Engagement in an Era of Cynicism (Ex. 21:1-24:18)
Creating a law code, the Israelites faced issues that seem strikingly familiar today
The New Hampshire primary has come and gone and with it the official opening of national election season in the United States, an event that has an impact on not only the residents of this country, but those of the whole world. In its best sense, this election--in fact any democratic process--is an opportunity for a society to reflect upon its values, its leadership, and its basic understanding of right and wrong.
This week's Torah portion, called Mishpatim in Hebrew, raises those same issues of societal values for a community in the distant past, perhaps for the first time in recorded history. Mishpatim is an extensive law code (the Hebrew word "mishpatim" literally means "laws"). The portion contains a series of rules and theories about appropriate human behavior, as the ancient Hebrews understood it.
Archaeologists have uncovered earlier codes, the laws of Hamurabi or Eshnuna, but these are authoritarian decrees handed down by a powerful lord and enforced by his guards and army.
The community of Jews at Mount Sinai is in a different situation. Moses, their human leader, has at best a fairly tenuous hold on their loyalty. There are no guards, no armies, to enforce obedience. The laws of the Torah will need to stand on communal consensus based on group morality and participation. In many ways the Hebrews of the wilderness face a political situation far more similar to our own than to that of the totalitarian world they fled.
The social regulations of this portion engage basic categories of human interaction. There is criminal law: punishments for murder, kidnap, sexual battery, assault, and theft. There is commercial law about torts, damages, agency, negligence, and property. There are environmental laws about crop management and ritual laws about various ceremonies.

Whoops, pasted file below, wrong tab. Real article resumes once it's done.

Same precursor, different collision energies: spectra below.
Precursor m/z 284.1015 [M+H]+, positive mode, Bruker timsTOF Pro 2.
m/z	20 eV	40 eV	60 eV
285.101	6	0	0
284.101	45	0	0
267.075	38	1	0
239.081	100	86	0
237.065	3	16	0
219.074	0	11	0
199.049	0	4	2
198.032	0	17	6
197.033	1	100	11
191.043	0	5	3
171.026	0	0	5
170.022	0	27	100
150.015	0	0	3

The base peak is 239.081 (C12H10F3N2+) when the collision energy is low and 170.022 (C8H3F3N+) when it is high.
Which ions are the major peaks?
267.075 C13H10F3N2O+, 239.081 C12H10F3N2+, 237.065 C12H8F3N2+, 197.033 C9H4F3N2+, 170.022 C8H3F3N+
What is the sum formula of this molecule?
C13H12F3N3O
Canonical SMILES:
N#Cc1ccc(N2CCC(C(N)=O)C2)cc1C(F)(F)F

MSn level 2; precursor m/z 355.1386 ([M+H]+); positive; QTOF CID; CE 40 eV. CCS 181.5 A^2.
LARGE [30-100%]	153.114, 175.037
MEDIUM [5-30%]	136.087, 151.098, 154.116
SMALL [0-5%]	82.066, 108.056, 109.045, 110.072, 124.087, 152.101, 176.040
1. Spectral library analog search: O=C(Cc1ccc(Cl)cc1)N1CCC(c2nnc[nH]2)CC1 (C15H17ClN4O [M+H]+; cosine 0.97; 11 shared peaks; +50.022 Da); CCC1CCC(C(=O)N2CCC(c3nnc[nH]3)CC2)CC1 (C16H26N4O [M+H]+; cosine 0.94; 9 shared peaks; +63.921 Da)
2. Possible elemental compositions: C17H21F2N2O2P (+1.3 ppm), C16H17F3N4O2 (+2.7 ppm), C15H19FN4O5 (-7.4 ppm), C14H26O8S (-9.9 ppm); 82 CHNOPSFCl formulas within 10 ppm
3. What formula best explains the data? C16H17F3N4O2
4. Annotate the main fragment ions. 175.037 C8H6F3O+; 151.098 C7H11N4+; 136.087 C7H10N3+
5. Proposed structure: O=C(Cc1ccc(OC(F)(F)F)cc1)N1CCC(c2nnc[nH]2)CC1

Many of this portion's laws are obsolete for our world; the Israelite culture accepted indentured servitude as a normal condition of life, and several ordinances deal with the treatment of bondspeople. However, a surprising number of the Torah's regulations are with us still, and some evoke considerable controversy even in our day.
For example, this Torah portion engages the issue of when human life begins. One has only to listen to various Republican candidates to know that we are not as clear about this matter as is the Torah. In Exodus, the penalty for causing a fetal miscarriage is monetary--a property crime--while in the same instance, if the pregnant woman is accidentally killed, the penalty is for the crime of negligent homicide. The Torah thus teaches that human life does not begin at conception.